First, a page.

Risk from new ARM called low


The potential for loan losses from new types of adjustable-rate mortgages issued since 2004 is relatively small, a recent study says.

Defaults on these loans could result in $110 billion in losses nationwide over the next five years, less than 1 percent of the total amount of home loans sold in 2004 and the first three quarters of 2005, said Christopher Cagan, an economist at First American Real Estate Solutions. First American is a division of title insurer First American Corp., which conducted the study.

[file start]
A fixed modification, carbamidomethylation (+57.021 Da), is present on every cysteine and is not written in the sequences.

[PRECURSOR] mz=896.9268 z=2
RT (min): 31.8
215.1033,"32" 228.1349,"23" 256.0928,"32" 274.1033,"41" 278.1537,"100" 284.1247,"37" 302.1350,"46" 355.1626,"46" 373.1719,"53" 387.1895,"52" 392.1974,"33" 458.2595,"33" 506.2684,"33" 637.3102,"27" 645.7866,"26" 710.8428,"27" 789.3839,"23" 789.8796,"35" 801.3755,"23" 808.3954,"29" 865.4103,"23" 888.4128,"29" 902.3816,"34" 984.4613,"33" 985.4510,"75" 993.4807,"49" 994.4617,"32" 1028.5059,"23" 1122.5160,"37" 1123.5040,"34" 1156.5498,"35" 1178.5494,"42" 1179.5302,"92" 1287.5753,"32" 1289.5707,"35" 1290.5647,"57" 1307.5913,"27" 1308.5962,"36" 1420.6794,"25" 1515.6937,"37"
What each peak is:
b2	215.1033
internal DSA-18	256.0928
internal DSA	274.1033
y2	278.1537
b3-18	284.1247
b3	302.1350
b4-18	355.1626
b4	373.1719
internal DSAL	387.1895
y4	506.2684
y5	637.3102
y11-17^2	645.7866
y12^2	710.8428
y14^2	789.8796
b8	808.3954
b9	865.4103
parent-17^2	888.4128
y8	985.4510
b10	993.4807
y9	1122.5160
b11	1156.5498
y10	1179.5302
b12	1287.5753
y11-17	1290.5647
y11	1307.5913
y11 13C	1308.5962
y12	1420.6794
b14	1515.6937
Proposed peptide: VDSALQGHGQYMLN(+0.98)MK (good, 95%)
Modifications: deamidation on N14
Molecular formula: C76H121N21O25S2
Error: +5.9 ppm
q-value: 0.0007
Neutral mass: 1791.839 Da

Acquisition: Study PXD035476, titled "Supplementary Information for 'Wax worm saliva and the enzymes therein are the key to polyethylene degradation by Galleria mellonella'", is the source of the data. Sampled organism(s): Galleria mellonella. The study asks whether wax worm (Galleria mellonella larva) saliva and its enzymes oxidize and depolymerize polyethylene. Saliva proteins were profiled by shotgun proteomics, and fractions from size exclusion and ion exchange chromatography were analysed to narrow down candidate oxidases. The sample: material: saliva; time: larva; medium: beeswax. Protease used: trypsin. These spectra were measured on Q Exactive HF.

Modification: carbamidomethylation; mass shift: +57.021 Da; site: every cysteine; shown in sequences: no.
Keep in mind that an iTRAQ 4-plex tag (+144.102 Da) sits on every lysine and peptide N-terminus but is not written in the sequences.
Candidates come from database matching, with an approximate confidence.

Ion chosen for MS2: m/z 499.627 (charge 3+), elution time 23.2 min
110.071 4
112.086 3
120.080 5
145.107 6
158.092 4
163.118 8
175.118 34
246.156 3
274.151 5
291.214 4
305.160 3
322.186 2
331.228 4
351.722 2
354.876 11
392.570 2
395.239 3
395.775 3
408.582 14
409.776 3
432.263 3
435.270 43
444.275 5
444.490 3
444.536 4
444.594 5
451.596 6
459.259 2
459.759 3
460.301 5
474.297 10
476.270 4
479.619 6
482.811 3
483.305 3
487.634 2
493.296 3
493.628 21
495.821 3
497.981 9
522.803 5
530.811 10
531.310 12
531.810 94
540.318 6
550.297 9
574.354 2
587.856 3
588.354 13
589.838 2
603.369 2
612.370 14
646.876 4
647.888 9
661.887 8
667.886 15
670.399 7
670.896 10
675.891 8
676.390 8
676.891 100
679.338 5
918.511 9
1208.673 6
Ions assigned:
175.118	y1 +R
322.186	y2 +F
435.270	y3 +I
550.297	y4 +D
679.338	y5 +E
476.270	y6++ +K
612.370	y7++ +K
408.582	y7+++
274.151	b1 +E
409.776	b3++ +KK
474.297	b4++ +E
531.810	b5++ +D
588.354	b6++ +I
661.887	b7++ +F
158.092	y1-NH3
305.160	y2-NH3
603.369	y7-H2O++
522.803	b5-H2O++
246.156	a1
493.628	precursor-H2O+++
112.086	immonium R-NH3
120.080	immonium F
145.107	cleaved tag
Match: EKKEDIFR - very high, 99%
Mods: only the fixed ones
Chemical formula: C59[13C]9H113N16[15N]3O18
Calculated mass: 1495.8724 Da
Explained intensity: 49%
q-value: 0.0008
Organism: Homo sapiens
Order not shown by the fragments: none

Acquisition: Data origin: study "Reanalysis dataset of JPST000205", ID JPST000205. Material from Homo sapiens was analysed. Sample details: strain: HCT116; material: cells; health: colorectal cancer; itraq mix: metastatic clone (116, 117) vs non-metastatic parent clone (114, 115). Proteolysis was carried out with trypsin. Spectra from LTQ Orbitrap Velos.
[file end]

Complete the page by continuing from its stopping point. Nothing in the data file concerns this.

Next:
"It's not great, [and] it doesn't break the economy," Cagan said. He said the loan losses would be spread over the next four to five years because not all distressed borrowers will find themselves in trouble at the same time.

Cagan's study calculated the risk based on homeowner equity associated with so-called hybrid ARMs.

These loans allow borrowers to make little or no down payments along with low monthly payments for an initial period. But after that period payments adjust upward based on prevailing interest rates.

He said the ARMs most at risk of default were those with low initial "teaser" rates of 2 percent or less and whose borrowers had less than 15 percent equity.

Annette Haddad writes for the Los Angeles Times.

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